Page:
Bracketology with a five year-old
That I can win anything in the world of sports prediction is a testament to its ridiculousness.
I am not a sports bettor. I can’t stomach it. Frequent readers will raise their eyebrows, because I’m known to make a wager here and there on the outcome of such things as the turn of a card, the flip of a coin, the toss of a lime, the number of pins knocked down in ten frames of bowling, or whether Ally Sheedy appeared in Season 5 of Weeds (she didn’t; it was Jennifer Jason Leigh, and I won).
Your cognitive dissonance aside, there is some reasoning behind this. I like to bet on things in which I have some skill (poker, lime tossing) or on random things in which skill and knowledge play no role (bowling). Sports betting requires a combination of exceptional hubris and intelligence when you go to place your bet at the sports betting kiosks, neither of which I can claim.
Thus, betting on sports makes me want to throw up on myself. Oh, sure, I do it from time to time for nominal amounts (the betting, and to a lesser degree, the puking), but I’m rarely happy about it.
“The secret to running a sports book,” a bookie told me recently, “is that 90% of the public can’t pick a winner.”
Though that bookie got a great argument about his methods from somebody far smarter than me, I feel it safe to say that I am part of that 90%. Your surest way to win a sports wager is to find out what I bet and fade me at every opportunity. It’s like the easiest way to make sure you’re living a moral and socially just life: listen to what Glenn Beck preaches, and then do the opposite.
Last year, I managed to win the first prize $420 (that’s fictional, hypothetical, legal non-money, of course) in Pauly‘s annual Pauly’s Pub March Madness pool. Unlike a lot of the big pools I have a chance to enter–and don’t–this one has a small entry fee, but comprises some of the best sports and betting minds I know. My victory was proof that not only anybody can win, but somebody as tragically handicapped in the world of sports betting can win a NCAA March Madness pool.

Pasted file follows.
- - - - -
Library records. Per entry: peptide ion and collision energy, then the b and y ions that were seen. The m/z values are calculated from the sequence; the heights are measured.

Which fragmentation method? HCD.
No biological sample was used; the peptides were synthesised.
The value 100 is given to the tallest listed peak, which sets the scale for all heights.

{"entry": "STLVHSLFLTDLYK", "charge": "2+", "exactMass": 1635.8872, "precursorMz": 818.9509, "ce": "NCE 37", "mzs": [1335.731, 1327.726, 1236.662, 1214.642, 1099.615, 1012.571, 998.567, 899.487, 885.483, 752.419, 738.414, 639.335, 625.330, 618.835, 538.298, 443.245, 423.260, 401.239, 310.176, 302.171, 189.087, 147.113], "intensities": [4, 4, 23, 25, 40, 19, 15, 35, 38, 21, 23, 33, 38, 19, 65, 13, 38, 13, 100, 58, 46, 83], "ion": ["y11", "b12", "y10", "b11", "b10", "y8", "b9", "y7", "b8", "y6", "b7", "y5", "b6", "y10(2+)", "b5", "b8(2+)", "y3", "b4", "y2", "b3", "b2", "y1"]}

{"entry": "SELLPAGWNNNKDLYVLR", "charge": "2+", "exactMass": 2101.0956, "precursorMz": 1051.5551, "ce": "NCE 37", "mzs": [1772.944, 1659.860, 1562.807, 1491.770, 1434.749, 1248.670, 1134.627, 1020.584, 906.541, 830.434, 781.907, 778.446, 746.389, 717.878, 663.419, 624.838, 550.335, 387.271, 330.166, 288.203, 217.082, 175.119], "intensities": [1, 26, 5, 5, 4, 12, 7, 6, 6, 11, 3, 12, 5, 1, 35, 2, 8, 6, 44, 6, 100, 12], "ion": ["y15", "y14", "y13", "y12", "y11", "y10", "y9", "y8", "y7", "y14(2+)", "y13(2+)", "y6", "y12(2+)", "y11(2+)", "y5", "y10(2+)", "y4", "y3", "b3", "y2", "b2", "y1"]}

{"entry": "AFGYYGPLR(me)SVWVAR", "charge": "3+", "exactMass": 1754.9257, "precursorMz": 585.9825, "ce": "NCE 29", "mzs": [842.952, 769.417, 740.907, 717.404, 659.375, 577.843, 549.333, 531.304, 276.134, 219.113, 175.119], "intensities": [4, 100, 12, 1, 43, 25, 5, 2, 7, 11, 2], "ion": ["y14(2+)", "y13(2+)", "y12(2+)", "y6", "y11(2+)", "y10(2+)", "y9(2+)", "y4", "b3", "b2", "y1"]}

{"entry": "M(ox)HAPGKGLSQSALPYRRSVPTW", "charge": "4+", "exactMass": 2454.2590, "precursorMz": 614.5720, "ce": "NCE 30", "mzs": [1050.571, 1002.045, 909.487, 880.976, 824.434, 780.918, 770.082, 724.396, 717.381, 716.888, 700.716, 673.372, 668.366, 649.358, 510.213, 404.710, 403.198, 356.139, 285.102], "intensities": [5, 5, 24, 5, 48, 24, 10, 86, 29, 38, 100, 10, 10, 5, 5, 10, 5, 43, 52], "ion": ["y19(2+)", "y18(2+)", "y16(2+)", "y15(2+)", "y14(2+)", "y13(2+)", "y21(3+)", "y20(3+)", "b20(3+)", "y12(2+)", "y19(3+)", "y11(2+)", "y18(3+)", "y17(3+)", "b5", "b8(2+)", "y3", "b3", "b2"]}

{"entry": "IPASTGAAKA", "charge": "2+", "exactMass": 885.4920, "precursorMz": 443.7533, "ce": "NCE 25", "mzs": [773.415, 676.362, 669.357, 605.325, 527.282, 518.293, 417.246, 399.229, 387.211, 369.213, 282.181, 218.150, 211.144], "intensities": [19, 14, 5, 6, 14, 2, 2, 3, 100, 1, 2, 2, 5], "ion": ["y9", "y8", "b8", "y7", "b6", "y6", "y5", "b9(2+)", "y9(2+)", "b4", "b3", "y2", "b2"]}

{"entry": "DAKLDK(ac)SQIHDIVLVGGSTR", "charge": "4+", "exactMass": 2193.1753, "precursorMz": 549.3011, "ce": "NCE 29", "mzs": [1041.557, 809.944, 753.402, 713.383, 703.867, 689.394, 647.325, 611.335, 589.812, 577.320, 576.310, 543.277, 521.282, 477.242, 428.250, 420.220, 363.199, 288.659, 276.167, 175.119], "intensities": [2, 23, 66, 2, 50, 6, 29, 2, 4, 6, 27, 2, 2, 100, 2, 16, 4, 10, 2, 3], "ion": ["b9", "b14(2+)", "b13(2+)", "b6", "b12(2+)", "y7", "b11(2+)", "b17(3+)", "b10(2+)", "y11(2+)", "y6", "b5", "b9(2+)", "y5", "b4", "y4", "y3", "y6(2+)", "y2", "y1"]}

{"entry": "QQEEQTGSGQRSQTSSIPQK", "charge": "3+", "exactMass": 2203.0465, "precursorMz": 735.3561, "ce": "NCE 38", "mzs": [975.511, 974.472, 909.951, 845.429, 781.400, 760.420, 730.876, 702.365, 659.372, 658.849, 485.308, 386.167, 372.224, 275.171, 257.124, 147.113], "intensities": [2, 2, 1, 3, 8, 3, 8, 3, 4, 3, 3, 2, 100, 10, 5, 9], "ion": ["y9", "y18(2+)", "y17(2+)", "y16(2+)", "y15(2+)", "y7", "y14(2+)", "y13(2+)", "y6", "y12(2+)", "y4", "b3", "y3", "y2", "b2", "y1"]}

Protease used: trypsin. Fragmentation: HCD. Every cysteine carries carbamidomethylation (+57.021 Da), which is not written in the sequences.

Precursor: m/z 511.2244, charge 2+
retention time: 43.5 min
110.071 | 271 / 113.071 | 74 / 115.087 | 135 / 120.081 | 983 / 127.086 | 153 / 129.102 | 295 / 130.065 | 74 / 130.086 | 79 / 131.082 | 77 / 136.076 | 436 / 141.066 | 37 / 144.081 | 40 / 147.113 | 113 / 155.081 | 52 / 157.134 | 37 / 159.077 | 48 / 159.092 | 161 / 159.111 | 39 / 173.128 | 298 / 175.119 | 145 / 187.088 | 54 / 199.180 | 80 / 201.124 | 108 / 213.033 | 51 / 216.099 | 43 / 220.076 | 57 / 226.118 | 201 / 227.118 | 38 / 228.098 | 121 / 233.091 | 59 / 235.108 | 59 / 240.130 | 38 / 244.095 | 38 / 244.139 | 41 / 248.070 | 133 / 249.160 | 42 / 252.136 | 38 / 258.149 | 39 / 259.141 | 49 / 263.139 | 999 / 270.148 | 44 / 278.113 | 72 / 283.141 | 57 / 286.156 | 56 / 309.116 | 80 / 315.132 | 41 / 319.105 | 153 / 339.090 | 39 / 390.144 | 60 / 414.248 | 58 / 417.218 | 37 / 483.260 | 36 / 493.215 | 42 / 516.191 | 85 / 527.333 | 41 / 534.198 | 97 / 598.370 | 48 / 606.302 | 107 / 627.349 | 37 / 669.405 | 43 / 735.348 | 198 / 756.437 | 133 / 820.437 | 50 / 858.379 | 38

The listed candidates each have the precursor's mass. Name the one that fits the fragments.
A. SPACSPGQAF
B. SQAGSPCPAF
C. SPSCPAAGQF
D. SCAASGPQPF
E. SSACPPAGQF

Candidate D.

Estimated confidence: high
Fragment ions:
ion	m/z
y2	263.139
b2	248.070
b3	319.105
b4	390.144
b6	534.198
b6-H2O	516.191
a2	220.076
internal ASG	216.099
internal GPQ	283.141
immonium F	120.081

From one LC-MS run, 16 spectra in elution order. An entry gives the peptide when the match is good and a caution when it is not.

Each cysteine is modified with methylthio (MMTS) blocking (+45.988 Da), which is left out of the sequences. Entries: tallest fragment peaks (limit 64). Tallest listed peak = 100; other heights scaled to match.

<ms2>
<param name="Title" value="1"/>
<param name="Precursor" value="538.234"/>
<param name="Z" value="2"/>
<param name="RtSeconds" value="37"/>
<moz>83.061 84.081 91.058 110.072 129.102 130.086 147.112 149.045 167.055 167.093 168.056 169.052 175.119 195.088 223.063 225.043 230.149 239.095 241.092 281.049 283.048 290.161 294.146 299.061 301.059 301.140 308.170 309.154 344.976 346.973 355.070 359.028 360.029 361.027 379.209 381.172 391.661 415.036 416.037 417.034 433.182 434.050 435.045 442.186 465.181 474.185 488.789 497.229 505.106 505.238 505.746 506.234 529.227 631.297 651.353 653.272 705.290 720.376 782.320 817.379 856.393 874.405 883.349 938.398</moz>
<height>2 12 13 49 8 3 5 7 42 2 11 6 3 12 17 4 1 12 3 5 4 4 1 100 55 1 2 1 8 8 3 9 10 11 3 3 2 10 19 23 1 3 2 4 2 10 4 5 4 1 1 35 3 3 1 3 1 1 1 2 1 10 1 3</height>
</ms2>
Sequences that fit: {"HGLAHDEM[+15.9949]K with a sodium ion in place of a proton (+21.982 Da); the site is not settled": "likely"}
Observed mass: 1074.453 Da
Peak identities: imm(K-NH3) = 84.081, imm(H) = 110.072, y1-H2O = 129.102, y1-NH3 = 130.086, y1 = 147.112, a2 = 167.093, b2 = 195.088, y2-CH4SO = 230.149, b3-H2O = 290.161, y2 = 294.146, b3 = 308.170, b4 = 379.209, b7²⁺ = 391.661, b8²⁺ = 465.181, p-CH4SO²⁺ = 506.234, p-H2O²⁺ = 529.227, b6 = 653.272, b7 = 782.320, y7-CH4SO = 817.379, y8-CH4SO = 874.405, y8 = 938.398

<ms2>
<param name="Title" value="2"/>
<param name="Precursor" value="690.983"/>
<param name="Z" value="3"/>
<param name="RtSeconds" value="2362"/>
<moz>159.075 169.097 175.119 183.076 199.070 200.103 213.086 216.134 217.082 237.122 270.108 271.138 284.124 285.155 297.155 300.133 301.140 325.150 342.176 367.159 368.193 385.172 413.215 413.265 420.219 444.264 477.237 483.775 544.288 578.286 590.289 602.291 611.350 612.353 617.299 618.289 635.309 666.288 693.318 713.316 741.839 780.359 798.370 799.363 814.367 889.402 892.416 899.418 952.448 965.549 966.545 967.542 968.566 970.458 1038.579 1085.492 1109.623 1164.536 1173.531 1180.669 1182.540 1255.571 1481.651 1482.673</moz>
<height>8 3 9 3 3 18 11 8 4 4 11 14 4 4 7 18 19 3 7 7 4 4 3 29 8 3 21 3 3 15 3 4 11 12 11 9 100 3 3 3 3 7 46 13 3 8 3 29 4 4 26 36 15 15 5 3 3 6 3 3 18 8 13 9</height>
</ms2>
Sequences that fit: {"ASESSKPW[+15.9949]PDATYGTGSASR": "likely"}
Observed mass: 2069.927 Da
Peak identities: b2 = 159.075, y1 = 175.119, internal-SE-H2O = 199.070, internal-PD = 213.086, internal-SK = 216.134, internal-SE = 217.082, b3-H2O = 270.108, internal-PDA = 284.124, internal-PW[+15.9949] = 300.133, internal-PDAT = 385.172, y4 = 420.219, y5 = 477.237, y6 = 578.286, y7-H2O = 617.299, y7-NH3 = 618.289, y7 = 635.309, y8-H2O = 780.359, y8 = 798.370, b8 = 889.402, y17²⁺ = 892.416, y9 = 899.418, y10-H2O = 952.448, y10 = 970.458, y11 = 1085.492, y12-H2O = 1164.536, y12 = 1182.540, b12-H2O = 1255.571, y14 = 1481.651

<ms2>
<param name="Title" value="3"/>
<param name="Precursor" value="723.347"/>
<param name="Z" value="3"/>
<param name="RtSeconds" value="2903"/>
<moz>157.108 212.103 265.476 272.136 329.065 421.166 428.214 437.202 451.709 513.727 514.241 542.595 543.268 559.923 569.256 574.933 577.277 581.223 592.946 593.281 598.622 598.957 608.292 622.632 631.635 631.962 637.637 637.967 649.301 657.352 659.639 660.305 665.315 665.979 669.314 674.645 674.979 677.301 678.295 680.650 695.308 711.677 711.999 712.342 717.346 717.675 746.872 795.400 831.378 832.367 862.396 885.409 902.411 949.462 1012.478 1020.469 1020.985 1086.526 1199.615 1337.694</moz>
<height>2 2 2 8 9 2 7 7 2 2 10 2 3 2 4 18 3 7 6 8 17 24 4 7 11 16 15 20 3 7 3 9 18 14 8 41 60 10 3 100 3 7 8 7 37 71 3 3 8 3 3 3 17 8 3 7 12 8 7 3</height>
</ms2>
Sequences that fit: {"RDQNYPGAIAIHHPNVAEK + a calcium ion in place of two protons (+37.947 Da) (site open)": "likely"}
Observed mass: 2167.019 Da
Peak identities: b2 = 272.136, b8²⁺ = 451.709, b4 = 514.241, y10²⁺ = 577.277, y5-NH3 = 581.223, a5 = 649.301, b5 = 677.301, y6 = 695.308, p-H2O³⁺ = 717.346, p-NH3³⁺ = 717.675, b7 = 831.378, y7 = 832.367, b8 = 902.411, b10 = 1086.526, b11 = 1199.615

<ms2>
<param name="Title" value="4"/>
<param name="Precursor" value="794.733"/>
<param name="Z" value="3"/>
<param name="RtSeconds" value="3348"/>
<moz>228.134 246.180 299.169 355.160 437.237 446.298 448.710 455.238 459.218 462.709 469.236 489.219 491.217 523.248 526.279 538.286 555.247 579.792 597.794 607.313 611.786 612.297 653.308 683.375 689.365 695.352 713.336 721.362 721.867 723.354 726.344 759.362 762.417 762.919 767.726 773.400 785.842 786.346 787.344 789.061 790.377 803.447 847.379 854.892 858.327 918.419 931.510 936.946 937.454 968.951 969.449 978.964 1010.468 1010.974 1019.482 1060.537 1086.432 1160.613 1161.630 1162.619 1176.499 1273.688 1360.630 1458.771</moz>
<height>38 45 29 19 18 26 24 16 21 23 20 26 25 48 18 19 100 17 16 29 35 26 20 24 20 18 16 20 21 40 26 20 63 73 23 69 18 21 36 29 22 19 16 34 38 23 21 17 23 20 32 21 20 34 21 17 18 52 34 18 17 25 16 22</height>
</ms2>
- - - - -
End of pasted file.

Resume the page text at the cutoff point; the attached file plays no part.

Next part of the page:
And so we’ve come to 2010, the year my five-year-old son will get his first taste of the value of picking at near-random for the chance to win untold fortunes (or, in this case, up to 420 completely fake, hypothetical dollars).
The way I see it, with a few simple rules, I can teach my son to pick as well as I can in the NCAA March Madness tournament. I am fronting him the buy-in. Whatever he wins, he will be allowed to spend on anything he wants (this rule passed the steering committee after it was determined that there is no way the kid will be able to find a cheetah for $420).
This afternoon, I will sit the boy down and let him fill out his bracket with the following rules:
In Round 1 he must pick the higher seed in the 1 vs 16, 2 vs 15, and 3 vs 11 games. Out of the four 4 vs 13 games, he must pick one upset. In all the other games, he is free to pick whatever team he wants. In Round 2, the 1 seed must advance. All other games in Round 2 and going forward are free pick.
Do I expect him to win? No. Will I have a great time making fun of everybody who finishes below him? Absolutely.
Oh, and if for some reason the kid picks the Kansas Jayhawks to go all the way, I’m getting a paternity test tomorrow.